The RiverSmart Communities program combines social and river science, institutional and policy research, and community outreach at the University of Massachusetts Amherst to research and address river floods in New England. It is our vision that river management can restore the environmental integrity of rivers while ensuring that New England communities thrive in a world where floods naturally occur. To make this vision possible, our work aims to help New England’s communities become river-smart.
River-smart: Managing rivers and riverside landscapes, as well as our own actions and expectations, so people and communities are more resilient to river floods. Specifically: reducing flood severity, flood damage, and flood costs by understanding and accommodating the natural dynamics of rivers and river floods.
A key goal is to offer ideas and tools that can be used by people and groups across New England – land and river managers, riverside property owners, policy makers, government agency staff, community leaders, grass-roots activists, and others – so they can creatively build and advocate for systems that work for their own states and communities.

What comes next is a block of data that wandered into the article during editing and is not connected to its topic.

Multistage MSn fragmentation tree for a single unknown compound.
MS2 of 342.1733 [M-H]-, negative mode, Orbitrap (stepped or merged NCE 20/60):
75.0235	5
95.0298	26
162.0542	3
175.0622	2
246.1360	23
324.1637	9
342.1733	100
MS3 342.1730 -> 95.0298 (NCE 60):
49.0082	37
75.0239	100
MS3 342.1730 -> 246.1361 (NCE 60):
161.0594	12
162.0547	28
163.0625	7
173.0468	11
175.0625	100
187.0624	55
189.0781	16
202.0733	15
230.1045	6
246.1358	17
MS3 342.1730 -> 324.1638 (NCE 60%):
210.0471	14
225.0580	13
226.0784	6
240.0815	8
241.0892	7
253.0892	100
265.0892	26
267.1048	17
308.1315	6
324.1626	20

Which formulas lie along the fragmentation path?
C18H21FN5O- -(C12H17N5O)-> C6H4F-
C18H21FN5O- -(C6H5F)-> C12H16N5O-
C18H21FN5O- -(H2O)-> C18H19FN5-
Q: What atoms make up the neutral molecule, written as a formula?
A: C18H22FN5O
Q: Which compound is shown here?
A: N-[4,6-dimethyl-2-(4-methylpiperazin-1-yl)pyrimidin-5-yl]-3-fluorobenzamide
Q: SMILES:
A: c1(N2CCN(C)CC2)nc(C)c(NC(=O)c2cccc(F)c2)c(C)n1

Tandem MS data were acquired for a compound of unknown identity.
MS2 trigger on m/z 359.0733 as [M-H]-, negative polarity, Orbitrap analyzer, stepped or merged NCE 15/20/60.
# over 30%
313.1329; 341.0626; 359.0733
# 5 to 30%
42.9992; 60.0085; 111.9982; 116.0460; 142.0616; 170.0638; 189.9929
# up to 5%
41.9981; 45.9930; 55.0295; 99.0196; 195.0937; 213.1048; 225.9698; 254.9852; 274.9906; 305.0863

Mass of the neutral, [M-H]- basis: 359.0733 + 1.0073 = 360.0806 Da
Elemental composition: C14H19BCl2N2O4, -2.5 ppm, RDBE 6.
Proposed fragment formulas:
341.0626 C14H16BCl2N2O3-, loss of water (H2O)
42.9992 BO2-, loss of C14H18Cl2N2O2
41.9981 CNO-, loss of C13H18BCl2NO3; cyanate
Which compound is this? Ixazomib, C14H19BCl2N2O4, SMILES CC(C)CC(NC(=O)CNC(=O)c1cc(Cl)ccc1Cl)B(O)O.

In this website you can find summaries of the many projects included in the RiverSmart Communities program. You can also find educational and outreach materials that may be used to promote sustainable river management in your community.
Downstream view of Green River from bridge. Near Hinesburg Road in Guilford, VT. At the very end of this stretch, the river turns sharply right and begins flowing south for the remainder of its journey to the Deerfield River.
Covered bridge over Green River, Guilford Vermont.
Route 2 bridge over Cold River. Damaged by Tropical Storm Irene in 2011, repaired by Massachusetts Department of Transportation.
Beavers have dammed the brook just upstream of where it crosses under Hill View Road (aka Maple Street).
Looking downstream towards Conway center. Heavy rains in previous days caused minor flooding in this meadow.
Cold River along Route 2 during Tropical Storm Irene.
Upwards of 7" of rain fell in the area when Tropical Storm hit. Rain falling on steep slopes created many ephemeral streams that washed water and debris onto and over Route 2, contributing to erosion problems on the downhill side of the road.
Glacial Potholes, Shelburne Falls - inundated by high water, June 14, 2013. The river was many times larger than this during Tropical Storm Irene.
Deerfield River at Shelburne Falls dam, June 14, 2013. View from the west shore.
Although water was quite high on this day, flows were dramatically higher during Tropical Storm Irene, as can be seen in this video: https://www.youtube.com/watch?v=p47txwmuwCY.
To see a larger viersion of this June 14, 2013 image, open this link: https://www.flickr.com/photos/79718069@N00/21150384421/in/album-72157633607581007/